Ask students to hypothesize what they might not know about the map photographs and how they might find the information. Students should focus their attention on the area inside the faint red line.

Explore

Display slide 7. Pass out the attached Zip Code Breakdown handout, a transparency or page protector, and a dry erase marker. Instruct students to continue to compare the same aerial photos by placing the transparency over each photo. Have students use a dry erase marker to create a grid over the top of the photo. Recommend students use the mile markers on the roads. Use the image below as an example. For reference, this is the first photo used in the Engage section.

Next, instruct students to calculate the percentage of squares that are mostly forested and those that are mostly urbanized.

Display slide 8. Instruct students to have a discussion in their small groups about the following questions:

  • What similarities did you notice between the two aerial map images?

  • What differences did you notice between the two aerial map images?

  • What does this mean?

  • What evidence do you have to support your claim?

Explain

Display slide 9. As a whole group, facilitate a discussion to allow students to share what differences they noticed in the two areas. During this discussion, ask students what they remember about photosynthesis that might have an effect on air quality.

Display slide 10. This is a good time to refer back to the Driving Question Board handout. Ask students if they have answered any questions that were originally added to the board. Additionally, ask if there are new questions that should be added to the Driving Question Board.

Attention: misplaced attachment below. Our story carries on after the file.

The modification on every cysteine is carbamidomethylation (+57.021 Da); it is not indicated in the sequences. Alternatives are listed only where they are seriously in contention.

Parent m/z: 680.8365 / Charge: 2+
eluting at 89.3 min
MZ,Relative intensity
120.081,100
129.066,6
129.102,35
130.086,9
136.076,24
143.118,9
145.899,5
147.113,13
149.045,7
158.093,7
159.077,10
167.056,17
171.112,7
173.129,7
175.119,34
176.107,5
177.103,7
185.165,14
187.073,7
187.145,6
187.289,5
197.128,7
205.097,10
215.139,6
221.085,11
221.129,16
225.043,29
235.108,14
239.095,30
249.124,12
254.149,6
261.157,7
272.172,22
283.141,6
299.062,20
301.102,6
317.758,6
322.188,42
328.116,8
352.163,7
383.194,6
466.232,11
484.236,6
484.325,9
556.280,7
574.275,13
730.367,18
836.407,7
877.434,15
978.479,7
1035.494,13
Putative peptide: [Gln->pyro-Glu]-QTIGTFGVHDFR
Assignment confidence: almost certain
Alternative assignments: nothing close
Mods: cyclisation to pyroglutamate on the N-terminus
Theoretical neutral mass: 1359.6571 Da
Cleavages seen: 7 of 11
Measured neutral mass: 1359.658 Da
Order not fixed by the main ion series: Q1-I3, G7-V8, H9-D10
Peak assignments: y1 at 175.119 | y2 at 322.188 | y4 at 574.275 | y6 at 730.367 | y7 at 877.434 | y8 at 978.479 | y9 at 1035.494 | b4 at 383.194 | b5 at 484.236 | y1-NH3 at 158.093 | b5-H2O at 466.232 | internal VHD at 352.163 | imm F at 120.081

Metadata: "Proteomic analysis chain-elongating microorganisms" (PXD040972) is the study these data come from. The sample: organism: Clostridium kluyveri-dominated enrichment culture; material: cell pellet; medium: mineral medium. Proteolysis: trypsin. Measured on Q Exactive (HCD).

Extend

Display slide 11. Share the instructional strategy, Claim, Evidence, Reasoning (CER), with students. Pass out the attached CER handout and instruct students to independently write a claim related to the differences between the two locations that would influence human health. Encourage them to use information from the previous lessons as their evidence or reasoning.

Evaluate

Display slide 12. Share the beginning of the final product proposals for the storyline with the students. Instruct students to create a proposal that they can present to community members, city council members, family, and peers that consider community-level changes, will improve air quality, and raise awareness of environmental racism.

Remind students to think about what they have learned in the previous lessons and begin by addressing the problem, providing evidence for what they are claiming, and providing a possible solution.

Divide students into small groups. Pass out the attached Community Proposal Project handout and instruct them to begin their proposals by discussing the following prompts:

  • What is the problem?

  • What do you know about the problem that other people should know?

  • What evidence can you provide to support what you are claiming?

  • What are some possible solutions to this problem?

Resources